Lama Ole’s answer:
Imagine your mind is a cigar factory. You are only producing cigars for millionaires, twenty dollars apiece. You check their color and smell; you check the sound they make when you squeeze them. If they are good enough you accept them, if not you send them off to be processed into cigarettes or loose tobacco.
That is exactly what it’s about—only accepting the best thoughts and feelings. One could also say that there should be something pure in everything that has to do with you. On the highest level, samsara and nirvana are one. Every atom vibrates with joy and is held together by love. Every thought and feeling, even the most stupid, is fantastic on the absolute level just because it can happen.
If you make sure to feel good, you will experience the world as beautiful—everything as wonderful and meaningful. Remember that everybody has innate buddha nature. Decide to experience everything as fresh and new and to see the beauty in all that happens.
It is important to understand that highest truth means highest joy. My mind works in a very simple way: I have an automatic function, a discarding function. If there is something that feels bad or strange, my mind tells me, “You don’t have to worry about that; there is no truth in it. It must be a mistake in today’s manufacturing process or some kind of contaminant.” But if there is something that feels beautiful and pleasant, my mind says, “Oh, you seem to be approaching something true!” And then my mind goes in that direction.
It functions automatically, and I always have good time. I just connect truth with joy and untruth with a lower level of functioning. Highest joy is highest truth. There is no separation.
It is important to have a feeling of surplus. If you have that, you will generally do good things. If your motivation is right, you don’t have to check every word. Every action will be well-rounded and benefit others. But if you have a sour feeling, for example, then even if you watch every word you say, you will still make mistakes. People will get mad at you because they’ll feel your vibration and reflect it back to you.
So it’s better to develop the ability to see things on the highest possible level. If you can do that, you will automatically become compassionate, loving, and beyond-personal, and you will do nothing wrong.
So, the closer to the head you catch the snake, the less it will be able to disturb you. Just try to go into the world with a good feeling. Make sure you are doing well, and wish everybody something good. If you then do, think, or say anything harmful, five red warning lights will flash up at once.
Of course, one cannot grasp at holding the highest view the same way one cannot grasp at meditation. On the outer level, we can avoid doing things that will certainly pull us down. On the inner level, we should also make sure that compassion and wisdom are present, and on the highest level we maintain the view. But actually, the experience of the highest view appears spontaneously and effortlessly by itself; one cannot force it.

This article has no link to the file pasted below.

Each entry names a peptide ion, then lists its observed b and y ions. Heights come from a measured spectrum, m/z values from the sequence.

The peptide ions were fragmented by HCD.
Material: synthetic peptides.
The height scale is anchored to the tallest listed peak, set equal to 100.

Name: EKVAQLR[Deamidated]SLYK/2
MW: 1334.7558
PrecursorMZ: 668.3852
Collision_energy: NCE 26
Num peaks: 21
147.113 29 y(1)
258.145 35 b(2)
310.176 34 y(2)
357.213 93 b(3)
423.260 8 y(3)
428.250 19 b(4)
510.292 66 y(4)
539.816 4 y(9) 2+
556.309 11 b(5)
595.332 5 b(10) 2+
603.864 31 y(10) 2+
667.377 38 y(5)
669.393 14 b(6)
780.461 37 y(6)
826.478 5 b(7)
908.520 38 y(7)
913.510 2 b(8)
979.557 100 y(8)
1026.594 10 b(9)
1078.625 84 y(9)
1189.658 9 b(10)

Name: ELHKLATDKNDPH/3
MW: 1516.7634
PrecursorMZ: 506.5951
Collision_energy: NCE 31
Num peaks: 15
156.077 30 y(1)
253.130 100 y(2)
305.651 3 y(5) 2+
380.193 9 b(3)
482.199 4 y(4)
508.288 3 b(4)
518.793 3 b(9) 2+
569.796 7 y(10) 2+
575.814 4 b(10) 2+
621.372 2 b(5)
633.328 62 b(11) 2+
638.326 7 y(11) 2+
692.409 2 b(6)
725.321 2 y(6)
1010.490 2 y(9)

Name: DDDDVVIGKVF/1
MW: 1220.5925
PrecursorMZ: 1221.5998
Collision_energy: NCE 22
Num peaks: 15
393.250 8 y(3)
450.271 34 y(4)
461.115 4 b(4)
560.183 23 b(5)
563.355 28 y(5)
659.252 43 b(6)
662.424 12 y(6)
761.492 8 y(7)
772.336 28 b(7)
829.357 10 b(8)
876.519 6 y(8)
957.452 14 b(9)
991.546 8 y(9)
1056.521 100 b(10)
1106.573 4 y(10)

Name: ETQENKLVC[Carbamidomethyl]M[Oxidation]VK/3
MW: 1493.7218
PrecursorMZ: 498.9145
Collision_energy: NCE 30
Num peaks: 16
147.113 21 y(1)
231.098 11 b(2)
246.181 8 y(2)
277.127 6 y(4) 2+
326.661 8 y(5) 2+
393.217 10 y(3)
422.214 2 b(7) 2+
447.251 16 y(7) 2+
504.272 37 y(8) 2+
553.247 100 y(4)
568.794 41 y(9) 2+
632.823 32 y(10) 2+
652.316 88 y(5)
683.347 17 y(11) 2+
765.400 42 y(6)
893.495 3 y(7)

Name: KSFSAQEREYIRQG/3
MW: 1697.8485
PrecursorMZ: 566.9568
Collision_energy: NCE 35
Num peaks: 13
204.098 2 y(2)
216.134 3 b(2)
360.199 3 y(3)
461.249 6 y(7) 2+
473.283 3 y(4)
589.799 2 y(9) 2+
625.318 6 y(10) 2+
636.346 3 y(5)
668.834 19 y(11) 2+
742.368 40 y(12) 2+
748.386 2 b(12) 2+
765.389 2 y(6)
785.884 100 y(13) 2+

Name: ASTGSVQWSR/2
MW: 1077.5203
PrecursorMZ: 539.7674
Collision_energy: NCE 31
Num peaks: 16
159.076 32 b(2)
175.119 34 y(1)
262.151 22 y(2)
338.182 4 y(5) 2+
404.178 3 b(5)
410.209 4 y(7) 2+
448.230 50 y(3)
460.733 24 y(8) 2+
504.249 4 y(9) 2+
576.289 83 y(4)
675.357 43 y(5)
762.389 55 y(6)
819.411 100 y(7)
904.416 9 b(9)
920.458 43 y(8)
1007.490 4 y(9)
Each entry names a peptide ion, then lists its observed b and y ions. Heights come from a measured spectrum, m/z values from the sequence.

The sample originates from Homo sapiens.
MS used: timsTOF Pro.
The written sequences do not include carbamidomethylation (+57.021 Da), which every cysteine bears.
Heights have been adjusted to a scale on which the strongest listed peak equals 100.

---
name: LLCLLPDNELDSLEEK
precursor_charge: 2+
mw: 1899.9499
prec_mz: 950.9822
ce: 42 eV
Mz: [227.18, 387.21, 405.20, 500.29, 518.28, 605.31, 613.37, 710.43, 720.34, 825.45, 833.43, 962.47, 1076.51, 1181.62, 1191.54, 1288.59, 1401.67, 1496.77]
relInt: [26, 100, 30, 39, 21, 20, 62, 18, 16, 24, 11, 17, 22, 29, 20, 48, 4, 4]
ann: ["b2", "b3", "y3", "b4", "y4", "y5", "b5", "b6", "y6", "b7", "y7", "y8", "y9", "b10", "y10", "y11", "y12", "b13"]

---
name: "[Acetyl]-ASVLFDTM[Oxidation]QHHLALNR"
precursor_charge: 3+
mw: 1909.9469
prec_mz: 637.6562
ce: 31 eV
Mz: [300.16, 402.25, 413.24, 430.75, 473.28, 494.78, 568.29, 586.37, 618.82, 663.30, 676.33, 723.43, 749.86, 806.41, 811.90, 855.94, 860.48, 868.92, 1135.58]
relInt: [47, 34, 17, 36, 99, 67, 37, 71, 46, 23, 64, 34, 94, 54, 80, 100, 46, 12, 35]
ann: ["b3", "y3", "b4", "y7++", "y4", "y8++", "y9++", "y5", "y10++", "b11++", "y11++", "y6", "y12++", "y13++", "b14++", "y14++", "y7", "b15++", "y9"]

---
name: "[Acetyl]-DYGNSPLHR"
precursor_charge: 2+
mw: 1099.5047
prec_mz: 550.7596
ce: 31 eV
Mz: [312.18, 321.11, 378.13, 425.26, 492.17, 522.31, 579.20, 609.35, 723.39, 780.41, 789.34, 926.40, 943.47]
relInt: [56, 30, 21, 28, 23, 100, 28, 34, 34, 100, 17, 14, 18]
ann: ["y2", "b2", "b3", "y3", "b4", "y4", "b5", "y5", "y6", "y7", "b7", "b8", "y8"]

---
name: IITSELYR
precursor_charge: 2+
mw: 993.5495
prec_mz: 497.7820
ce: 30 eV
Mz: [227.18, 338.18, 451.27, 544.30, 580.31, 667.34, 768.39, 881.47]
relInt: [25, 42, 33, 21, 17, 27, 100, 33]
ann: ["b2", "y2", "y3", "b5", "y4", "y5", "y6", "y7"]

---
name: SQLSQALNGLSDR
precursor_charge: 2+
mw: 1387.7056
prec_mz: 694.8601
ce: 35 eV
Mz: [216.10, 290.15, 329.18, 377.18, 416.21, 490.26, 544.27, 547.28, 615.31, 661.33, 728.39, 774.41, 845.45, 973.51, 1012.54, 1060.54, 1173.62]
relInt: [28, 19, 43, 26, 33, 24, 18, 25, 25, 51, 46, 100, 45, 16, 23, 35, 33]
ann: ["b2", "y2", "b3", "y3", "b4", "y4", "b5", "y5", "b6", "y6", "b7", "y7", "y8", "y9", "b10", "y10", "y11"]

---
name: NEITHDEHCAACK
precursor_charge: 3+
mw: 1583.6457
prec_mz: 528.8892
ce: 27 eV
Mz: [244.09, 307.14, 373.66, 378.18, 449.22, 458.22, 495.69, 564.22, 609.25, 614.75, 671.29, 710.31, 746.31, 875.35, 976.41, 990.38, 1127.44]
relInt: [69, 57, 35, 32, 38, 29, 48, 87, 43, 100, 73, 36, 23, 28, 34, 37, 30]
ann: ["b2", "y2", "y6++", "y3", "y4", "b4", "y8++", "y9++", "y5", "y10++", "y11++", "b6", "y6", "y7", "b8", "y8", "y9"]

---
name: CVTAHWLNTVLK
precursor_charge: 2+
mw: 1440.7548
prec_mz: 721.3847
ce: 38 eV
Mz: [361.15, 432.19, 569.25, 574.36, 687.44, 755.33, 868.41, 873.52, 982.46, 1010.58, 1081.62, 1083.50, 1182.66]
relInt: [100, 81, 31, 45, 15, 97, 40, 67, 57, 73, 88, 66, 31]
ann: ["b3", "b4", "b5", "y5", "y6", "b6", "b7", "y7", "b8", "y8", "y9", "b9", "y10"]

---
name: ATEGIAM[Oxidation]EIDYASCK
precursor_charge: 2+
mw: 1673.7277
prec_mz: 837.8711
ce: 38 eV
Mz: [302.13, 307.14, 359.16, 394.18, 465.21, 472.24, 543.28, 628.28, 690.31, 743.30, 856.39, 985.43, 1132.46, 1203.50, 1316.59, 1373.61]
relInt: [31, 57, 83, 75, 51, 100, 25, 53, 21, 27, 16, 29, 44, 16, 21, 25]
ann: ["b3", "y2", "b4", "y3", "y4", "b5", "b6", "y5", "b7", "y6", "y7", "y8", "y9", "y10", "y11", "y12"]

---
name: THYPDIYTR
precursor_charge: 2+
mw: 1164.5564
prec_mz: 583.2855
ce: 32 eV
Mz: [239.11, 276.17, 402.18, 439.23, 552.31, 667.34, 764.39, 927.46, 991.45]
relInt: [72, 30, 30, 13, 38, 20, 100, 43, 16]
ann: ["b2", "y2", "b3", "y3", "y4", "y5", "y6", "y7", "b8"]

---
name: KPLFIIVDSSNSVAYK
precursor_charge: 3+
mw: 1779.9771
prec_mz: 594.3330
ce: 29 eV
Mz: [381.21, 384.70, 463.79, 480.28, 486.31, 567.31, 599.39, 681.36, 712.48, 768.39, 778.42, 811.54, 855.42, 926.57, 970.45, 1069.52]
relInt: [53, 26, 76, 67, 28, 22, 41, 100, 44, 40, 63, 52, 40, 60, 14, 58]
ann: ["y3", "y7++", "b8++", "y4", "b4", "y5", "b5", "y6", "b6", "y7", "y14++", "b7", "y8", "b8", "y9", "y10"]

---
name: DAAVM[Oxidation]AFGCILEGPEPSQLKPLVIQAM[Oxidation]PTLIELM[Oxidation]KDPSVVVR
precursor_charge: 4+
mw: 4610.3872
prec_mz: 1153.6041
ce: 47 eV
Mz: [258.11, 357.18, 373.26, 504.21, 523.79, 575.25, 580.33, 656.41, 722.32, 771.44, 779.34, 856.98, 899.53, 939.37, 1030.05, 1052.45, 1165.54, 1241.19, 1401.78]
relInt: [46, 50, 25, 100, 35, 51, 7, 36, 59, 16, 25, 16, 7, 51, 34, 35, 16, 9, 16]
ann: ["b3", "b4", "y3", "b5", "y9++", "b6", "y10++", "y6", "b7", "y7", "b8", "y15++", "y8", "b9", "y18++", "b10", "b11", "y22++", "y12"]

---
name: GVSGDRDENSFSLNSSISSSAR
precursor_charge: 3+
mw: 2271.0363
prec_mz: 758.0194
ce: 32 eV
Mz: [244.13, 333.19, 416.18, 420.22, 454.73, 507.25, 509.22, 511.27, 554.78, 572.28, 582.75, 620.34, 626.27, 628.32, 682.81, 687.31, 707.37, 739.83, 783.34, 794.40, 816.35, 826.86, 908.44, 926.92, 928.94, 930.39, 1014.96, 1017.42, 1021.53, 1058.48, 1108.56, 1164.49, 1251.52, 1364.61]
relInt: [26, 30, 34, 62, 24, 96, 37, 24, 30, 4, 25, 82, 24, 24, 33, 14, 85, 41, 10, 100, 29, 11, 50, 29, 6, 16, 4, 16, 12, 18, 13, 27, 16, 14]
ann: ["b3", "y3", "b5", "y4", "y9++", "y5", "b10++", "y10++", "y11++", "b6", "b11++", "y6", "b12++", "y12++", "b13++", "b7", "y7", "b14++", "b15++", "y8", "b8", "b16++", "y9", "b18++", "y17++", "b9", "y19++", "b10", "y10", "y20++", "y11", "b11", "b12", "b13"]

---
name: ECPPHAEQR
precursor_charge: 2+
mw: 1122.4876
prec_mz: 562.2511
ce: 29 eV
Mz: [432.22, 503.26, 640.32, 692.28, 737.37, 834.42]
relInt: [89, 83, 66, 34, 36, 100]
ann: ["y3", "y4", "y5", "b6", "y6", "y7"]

You can only make sure that you always identify more truth with more joy. And this way you can develop a very fine inner sense for knowing whether you are moving away from or getting closer to your inner light, whether you are doing something honest and well-rounded or are becoming a bit distant and unclear.
The mind develops many subtle bells and red lights that help one be aware in everything that happens.
Lama Ole’s answer:
I can tell you about an experience I had that may help give an answer. It was in 1976 at the Ararat in Turkey, close to the border with Iran. We were driving a bus with fifty or sixty friends through the Middle East, then on to Afghanistan, Pakistan, and India, when we had to stop all of a sudden because there was a dead man lying in the road.
I went over to him to help, and it was a completely naked experience, pure and radiant! It happened on several levels of consciousness simultaneously. On the one hand, there was the bright blue sky and an impressive mountain with perennial snow in the background, and at the same time there was this dead man lying there with people standing around: all of them malnourished, with stubbly beards, and completely shocked. The man lay there with open eyes, his mouth full of blood, and right beside him was a piece of his hipbone that had been broken off.
Everything was there in the same moment: compassion for the man, who certainly had fifteen kids who would now have to work in the salt mines; compassion for his wife and for the people who were just standing there, unable to understand or do anything; the fantastic mountain; the glistening blood on this bone and in his mouth. In some way it was pure—merely because it happened. It was completely beyond liking or disliking. It was an experience of nakedly, directly seeing what was happening.
And when those experiences come, one thinks, “Where has my compassion gone?” and “You should have done something!” But in fact, despite those thoughts, one has reacted five times better and more authentically than if one had approached the situation with all kinds of sentimental feelings and fixed ideas about compassion. Since I was able to see the situation on a pure level in the moment, I could react well. That way we do our best—a lot better than with fixed ideas.